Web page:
Last week, the winners were announced for the prestigious 2014 Astronomy Photography of the Year competition. Photographers competed to place in seven categories, as well as to be named the overall winner.
British photographer James Woodend took the top prize for his photograph, “Aurora over a Glacier Lagoon,” taken in Iceland’s Vatnajökull National Park, seen above. Besides honour, Woodend also won £1,500, or about $US2,450.
Other winning photographs depict eclipses, galaxies, the Sun, the Milky Way. All of the selected photos will be on display in an exhibition put on by the Royal Observatory Greenwich, who also presented the competition.
This photo, named runner up in the 'Deep Space' category, was taken by David Fitz-Henry from Australia. He photographed the Helix Nebula, one of the closest planetary nebula to Earth, which resembles an eye 'looking across 700 light years of space,' as the photos caption puts it.
The winning photograph, taken by Bill Synder, is a stunning shot of the Horsehead Nebula. Snyder chose a wider angle for the shot, further depicting the awe-inducing scale of this massive form.
In the category of 'Our Solar System,' the runner up was this image by George Tarsoudis of Tycho, a crater on our moon which can be seen easily from Earth and boasts a diameter of 53 miles.
The winner for 'Our Solar System' was this photograph, titled 'Ripples in a Pond,' depicting the boiling surface of the sun and was taken by Alexandra Hart. 'The region of solar activity on the left could engulf the Earth several times over with room to spare,' the Royal Observatory says.
Julie Fletcher's photo of 'zodiacal light (rising) from the horizon like a pyramid with the brilliant point of Venus at its apex,' earned her runner up in the 'People & Space' category.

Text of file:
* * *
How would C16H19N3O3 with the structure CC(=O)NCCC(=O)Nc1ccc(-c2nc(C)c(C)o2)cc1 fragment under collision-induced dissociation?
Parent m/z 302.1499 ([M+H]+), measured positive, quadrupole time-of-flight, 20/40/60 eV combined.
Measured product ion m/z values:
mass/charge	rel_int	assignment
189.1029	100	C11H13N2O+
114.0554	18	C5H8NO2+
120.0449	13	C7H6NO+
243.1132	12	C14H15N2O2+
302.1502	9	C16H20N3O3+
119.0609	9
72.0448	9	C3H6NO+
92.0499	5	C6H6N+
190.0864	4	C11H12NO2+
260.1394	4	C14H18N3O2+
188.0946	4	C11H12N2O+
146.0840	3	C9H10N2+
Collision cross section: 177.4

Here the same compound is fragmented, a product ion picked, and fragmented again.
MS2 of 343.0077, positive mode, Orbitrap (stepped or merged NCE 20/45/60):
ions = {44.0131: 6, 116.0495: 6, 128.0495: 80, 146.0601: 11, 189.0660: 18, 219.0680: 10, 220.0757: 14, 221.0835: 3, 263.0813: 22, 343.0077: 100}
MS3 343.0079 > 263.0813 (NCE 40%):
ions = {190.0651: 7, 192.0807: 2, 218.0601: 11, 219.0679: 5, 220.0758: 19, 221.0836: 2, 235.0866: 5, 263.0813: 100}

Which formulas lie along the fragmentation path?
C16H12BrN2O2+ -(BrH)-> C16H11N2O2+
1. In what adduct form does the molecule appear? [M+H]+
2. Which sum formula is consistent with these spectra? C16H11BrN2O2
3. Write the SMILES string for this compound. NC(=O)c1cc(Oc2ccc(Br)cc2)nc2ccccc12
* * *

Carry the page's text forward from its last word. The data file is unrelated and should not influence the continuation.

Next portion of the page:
The winner of that category, though, was this epic picture by Eugen Kamenew of a rare hybrid solar eclipse, which only happens every 160 years.
This photo, taken by Mark Hanson at the Rancho Hidalgo Observatory in Animas, New Mexico, of the NGC 3718 galaxy won the award for best 'Robotic Scope' image. 'Gravitational interactions with its near neighbour NGC 3729 (the spiral galaxy below and to the left) are the likely reason for the galaxy's warped spiral arms,' the Royal Observatory explains.
This time lapse image by Emmett Sparling of the night sky on News Years Eve 2014 over Cypress Mountain in British Columbia, garner him the spot as runner up for 'Young Astronomy Photographer of the Year.'
The winner of that award, though, was Shishir & Shashank Dholakia for their image of the Horsehead Nebula, which 'draws particular attention to the cloud of heavily concentrated dust within the horsehead.'
While deep in the remote Wairarapa district of New Zealand, Chris Murphy got this amazing shot of the Milky Way with rock formations in the foreground. This shot earned Murphy the Sir Patrick Moore Prize For Best Newcomer.
Second place in the 'Earth & Space' category was Matt James with this photo of the Capital Wind Farm on the shore of Lake George, taken in Australia near the town of Bungendore.
This shot, taken by James Woodend of a green aurora over Iceland's Vatnajökull National Park, won the 'Earth & Space' category and was also named the best overall photo. We're not surprised.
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